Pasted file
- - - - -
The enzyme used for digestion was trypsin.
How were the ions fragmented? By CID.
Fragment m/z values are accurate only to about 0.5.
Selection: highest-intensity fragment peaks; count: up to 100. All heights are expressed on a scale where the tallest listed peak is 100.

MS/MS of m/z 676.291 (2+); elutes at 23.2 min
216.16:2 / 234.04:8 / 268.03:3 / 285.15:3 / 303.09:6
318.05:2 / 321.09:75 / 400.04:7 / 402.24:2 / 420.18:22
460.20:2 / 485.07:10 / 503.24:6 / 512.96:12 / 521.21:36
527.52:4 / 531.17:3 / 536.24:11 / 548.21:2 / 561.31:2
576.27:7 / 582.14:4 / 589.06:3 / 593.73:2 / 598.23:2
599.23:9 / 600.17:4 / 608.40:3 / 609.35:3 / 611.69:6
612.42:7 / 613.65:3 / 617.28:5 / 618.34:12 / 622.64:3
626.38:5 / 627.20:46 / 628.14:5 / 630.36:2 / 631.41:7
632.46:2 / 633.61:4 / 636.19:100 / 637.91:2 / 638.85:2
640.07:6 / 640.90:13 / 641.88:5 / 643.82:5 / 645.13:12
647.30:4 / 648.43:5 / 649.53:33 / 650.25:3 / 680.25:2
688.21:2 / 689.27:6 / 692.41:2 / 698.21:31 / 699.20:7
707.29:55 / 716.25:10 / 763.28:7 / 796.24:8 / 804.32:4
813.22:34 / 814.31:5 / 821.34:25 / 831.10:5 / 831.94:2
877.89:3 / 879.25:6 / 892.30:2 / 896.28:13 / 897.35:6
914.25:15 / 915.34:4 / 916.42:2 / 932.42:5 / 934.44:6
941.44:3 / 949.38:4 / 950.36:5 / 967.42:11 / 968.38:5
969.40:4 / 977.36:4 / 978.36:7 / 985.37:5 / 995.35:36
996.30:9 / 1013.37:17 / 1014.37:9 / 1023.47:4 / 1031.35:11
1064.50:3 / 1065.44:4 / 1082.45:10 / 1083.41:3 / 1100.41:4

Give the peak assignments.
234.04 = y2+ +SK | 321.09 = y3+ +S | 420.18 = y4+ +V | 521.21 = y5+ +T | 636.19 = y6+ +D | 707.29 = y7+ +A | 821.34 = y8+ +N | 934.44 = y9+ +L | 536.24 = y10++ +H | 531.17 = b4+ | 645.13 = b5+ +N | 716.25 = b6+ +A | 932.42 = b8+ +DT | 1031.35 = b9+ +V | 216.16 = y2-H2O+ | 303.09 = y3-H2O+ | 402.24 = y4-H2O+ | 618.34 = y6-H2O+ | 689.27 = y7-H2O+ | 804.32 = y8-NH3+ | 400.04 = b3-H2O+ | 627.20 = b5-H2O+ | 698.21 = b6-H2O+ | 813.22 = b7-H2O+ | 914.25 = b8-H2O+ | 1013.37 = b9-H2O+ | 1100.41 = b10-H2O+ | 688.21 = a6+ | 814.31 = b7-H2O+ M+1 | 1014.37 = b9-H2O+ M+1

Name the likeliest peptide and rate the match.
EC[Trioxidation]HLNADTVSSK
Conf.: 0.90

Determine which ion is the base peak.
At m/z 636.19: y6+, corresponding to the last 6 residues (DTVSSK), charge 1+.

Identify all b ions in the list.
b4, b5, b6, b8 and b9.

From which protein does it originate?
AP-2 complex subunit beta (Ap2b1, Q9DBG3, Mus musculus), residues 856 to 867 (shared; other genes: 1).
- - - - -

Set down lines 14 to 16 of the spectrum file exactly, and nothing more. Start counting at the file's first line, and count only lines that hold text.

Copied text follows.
632.46:2 / 633.61:4 / 636.19:100 / 637.91:2 / 638.85:2
640.07:6 / 640.90:13 / 641.88:5 / 643.82:5 / 645.13:12
647.30:4 / 648.43:5 / 649.53:33 / 650.25:3 / 680.25:2